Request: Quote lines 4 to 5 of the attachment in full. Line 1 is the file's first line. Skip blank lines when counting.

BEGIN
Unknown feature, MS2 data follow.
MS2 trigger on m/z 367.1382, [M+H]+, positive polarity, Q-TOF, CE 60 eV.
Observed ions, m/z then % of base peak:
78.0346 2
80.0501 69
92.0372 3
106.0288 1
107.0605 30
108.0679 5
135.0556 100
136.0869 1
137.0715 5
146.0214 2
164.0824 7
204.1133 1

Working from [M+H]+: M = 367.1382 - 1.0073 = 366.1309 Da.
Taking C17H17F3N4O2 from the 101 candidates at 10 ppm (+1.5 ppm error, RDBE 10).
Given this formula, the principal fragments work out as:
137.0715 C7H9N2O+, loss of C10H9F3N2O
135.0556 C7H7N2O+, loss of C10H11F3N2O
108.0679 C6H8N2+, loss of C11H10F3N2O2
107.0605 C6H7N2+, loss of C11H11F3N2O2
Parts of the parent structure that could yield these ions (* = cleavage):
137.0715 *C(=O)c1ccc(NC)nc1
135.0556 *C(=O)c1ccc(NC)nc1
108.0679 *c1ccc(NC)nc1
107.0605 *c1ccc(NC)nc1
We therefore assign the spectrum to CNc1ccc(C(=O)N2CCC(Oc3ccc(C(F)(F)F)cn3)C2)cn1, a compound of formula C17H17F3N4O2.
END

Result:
78.0346 2
80.0501 69